Italy and Puglia, Polignano a Mare

Polignano a Mare Puglia Italy

“There can’t be too many prettier seaside towns in Italy than Polignano a Mare. Its medieval old town features houses built into limestone cliffs and caves high above the deep blue waters of the Adriatic…. Don’t leave it all to the Italians – go now!”  Richard Field – WordPress Blogger

As soon as we arrived at the old town we understood our mistake – we had walked towards the sea when we should have walked away from it and if we had gone in the right direction then our accommodation was no more than one hundred metres or so from the centro storico but we had enjoyed the walk and at least it had given the town time to start waking and opening up.

Through the main gate was a different world from the Polignano of residential apartments and rows of parked cars as we entered a pedestrianised old town of sun-bleached, weather-splintered walls, flowers spilling down over balconies and shining limestone pavements worn down by the passage of travellers over hundreds of years. Narrow alleys looped around the town which sometimes took us to a new discovery and at others simply returned us to somewhere familiar.  It was only small of course so within half an hour or so we had walked virtually every street and agreed it was time for a break.

We selected a place with gently rippling parasol shade overlooking the Adriatic Sea called the Balconette and ordered wine and beer.  We were sat close to the door of the restaurant and there sat an evil looking chap with bad feet and crutches who was clearly the owner and who was barking out orders and keep a tally of orders, payments and tips.  He was an objectionable man who we both took a disliking to and a combination of this and the fact that I am certain that we were overcharged  we vowed not to return despite the excellent view.


On the way back we dropped into the church which was mostly unremarkable but traditional – except the candles!  Traditionally a votive candle is lit in memory of someone and I have always thought there is something special about lighting a beeswax candle, or even a tea light and standing back and saying a little prayer or dragging up a memory or two.  I was often in the habit of lighting a candle for my dad.  Sadly these little candles seem to be increasingly replaced with a box full of flickering bulbs that, having paid your money, remain lit for a while and then after a pre-determined time simply switch off.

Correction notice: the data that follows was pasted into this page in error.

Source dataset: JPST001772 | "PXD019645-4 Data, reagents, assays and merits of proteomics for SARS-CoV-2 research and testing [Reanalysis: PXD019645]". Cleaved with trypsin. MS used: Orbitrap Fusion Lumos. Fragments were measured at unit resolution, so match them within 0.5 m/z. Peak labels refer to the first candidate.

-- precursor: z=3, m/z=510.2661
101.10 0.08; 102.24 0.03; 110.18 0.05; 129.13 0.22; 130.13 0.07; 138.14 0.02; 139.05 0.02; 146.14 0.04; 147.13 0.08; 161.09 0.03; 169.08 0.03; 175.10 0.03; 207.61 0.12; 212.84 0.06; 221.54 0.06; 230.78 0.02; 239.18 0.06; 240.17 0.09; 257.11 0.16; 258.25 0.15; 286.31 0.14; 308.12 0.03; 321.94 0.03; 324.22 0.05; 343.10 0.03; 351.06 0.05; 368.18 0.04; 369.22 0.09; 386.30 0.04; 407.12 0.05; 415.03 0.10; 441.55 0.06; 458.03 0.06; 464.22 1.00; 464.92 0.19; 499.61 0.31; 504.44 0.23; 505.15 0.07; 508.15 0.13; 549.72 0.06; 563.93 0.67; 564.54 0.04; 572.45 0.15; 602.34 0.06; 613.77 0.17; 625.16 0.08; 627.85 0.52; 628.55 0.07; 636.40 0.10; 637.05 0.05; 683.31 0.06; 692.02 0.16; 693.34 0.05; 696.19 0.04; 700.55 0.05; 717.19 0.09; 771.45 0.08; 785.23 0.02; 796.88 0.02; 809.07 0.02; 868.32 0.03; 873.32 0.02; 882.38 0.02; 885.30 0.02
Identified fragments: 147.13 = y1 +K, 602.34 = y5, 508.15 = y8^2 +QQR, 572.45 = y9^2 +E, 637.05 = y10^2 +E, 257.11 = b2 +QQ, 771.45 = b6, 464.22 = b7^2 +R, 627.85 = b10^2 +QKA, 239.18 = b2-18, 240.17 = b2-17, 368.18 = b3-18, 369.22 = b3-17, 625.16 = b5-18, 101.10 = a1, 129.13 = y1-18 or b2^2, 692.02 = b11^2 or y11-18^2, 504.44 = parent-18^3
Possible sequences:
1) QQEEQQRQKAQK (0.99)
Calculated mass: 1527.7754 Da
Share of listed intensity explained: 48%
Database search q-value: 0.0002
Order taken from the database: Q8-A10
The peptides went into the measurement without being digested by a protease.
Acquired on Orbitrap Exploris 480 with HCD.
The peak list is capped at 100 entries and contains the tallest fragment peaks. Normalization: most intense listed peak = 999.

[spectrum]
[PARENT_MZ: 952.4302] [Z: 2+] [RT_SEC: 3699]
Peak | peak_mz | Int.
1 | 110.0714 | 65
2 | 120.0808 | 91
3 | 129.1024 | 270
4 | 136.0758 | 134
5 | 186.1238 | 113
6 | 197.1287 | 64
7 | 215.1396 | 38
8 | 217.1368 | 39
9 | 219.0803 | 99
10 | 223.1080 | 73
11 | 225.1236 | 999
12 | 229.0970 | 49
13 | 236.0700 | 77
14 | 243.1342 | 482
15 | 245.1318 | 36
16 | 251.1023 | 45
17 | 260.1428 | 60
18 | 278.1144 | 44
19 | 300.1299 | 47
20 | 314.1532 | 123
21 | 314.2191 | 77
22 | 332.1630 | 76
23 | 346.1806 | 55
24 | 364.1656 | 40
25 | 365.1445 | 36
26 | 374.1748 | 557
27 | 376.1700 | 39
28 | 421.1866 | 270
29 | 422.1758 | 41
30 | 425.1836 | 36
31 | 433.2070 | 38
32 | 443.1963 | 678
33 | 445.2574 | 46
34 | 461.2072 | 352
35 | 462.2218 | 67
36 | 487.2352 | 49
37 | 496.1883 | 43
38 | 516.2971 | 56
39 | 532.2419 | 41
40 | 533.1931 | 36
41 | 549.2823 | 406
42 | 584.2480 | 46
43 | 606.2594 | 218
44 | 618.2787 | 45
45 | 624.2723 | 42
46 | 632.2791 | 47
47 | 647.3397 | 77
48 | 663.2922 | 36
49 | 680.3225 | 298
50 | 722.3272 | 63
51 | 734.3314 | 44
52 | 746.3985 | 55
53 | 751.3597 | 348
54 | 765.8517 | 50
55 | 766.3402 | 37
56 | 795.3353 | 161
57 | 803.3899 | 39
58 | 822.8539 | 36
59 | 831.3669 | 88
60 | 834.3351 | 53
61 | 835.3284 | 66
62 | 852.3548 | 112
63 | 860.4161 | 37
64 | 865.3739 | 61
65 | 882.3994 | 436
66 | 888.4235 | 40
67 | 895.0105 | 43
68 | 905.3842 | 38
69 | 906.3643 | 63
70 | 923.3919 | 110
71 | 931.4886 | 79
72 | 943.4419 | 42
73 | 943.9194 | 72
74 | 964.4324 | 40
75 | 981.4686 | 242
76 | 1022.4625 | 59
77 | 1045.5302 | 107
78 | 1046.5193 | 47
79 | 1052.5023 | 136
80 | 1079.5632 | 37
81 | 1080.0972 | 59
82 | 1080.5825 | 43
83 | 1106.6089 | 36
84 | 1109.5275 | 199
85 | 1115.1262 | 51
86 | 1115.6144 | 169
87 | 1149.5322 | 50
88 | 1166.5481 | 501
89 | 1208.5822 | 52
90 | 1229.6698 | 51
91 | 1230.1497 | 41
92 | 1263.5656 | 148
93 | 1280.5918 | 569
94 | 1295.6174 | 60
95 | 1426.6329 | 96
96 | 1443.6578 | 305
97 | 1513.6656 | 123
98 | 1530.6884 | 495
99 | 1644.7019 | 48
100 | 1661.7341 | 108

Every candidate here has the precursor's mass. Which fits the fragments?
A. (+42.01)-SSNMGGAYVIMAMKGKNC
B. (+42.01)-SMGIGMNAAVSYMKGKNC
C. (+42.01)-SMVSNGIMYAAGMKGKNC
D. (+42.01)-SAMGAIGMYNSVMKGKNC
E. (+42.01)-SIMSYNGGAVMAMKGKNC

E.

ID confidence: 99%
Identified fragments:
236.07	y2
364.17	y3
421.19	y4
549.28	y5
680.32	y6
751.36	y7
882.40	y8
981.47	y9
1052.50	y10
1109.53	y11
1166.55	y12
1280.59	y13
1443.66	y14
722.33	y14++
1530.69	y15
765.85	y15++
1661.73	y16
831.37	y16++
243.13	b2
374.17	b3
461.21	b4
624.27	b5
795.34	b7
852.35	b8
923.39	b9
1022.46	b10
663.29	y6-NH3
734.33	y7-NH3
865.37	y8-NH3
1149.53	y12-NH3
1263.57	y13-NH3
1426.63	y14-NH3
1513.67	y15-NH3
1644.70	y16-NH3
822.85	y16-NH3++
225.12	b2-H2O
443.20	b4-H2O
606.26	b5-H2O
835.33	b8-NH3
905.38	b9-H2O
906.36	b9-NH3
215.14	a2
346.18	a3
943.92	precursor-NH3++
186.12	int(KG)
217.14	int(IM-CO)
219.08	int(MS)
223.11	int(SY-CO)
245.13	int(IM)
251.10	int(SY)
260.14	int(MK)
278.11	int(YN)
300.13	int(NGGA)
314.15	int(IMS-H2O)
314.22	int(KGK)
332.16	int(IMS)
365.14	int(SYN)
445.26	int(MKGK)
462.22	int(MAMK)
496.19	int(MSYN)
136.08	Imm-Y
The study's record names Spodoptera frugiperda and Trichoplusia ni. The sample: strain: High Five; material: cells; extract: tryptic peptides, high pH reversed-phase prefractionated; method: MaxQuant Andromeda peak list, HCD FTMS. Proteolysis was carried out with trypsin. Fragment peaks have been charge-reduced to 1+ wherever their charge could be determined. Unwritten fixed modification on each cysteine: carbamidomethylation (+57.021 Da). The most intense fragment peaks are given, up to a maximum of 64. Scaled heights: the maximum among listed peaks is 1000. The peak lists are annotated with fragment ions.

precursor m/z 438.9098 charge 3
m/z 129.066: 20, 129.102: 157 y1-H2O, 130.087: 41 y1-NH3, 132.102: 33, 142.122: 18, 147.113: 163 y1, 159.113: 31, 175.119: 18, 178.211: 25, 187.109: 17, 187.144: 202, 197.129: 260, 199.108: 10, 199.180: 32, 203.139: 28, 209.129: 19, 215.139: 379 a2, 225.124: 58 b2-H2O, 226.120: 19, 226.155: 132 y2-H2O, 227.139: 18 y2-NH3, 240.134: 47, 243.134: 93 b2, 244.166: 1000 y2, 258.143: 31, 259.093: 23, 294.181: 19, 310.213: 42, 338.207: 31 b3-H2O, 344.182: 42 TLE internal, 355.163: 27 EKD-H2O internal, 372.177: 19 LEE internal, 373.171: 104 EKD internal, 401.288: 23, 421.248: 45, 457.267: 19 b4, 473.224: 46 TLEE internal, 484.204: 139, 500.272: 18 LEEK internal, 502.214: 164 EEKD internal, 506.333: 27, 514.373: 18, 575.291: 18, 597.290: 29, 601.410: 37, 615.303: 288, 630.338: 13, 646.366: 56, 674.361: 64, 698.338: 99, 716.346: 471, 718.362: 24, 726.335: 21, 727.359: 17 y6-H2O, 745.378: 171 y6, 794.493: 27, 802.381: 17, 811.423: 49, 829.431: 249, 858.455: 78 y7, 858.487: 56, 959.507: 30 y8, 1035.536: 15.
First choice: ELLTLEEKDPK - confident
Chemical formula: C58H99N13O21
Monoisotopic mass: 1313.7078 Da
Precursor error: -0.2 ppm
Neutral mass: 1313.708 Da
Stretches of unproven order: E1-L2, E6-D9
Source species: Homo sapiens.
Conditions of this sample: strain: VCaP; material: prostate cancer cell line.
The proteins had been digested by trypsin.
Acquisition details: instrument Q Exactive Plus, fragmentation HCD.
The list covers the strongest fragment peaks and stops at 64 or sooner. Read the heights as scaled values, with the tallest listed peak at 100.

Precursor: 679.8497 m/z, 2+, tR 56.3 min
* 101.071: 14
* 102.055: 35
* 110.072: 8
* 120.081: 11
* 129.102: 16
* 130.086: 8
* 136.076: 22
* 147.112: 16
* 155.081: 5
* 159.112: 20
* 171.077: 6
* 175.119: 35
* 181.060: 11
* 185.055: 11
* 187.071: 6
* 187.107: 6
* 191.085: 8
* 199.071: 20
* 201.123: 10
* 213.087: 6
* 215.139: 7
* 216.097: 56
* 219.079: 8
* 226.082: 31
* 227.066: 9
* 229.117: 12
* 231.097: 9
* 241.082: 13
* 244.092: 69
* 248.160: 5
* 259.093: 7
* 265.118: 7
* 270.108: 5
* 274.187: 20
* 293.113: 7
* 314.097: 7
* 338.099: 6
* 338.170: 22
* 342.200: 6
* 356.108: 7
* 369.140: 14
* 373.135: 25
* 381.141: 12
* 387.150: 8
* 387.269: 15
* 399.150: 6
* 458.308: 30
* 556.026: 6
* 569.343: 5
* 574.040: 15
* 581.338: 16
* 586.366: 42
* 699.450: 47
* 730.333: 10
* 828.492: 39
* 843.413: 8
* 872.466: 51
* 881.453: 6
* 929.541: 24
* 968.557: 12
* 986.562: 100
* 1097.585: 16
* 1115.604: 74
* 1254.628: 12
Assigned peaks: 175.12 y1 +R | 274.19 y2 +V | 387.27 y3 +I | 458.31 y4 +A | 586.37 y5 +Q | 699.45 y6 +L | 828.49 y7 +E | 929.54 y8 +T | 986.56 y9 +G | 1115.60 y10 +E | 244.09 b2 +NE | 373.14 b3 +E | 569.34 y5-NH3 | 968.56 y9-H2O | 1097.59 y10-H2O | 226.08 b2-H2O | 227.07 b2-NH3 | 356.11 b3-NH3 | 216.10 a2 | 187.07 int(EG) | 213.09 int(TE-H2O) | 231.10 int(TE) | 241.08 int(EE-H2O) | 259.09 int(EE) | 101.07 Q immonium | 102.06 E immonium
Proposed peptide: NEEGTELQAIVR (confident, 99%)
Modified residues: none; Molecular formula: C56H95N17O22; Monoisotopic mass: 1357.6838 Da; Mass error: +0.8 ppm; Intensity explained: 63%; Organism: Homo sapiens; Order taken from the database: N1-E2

A few years ago I remember going into Florence Cathedral and the heat from the thousands of candles was completely overpowering and I am sure that a little accident could easily have led to a raging inferno so I expect that this has something to do with health and safety.  I decided to find out and although I couldn’t find anything specifically relating to Italy or the Catholic Church I did find a UK website providing ecclesiastical insurance advice that advised against unsupervised candle burning so I am guessing that I am correct in my suspicions.  Alternatively, maybe it just saves on redecorating costs because all of that smoke must make a mess of the ceilings and they are going to be a real chore to repaint every few years!

Earlier on during the siesta we had found a supermarket that had been closed of course so while Kim returned to the balcony of the room it was my job now to find it again and bring back some appropriate supplies.  This was easier said than done because it was quite a bit further away than I normally like to walk for a supermarket and I had no idea of the most direct route and it took several attempts to find the right street and the shop.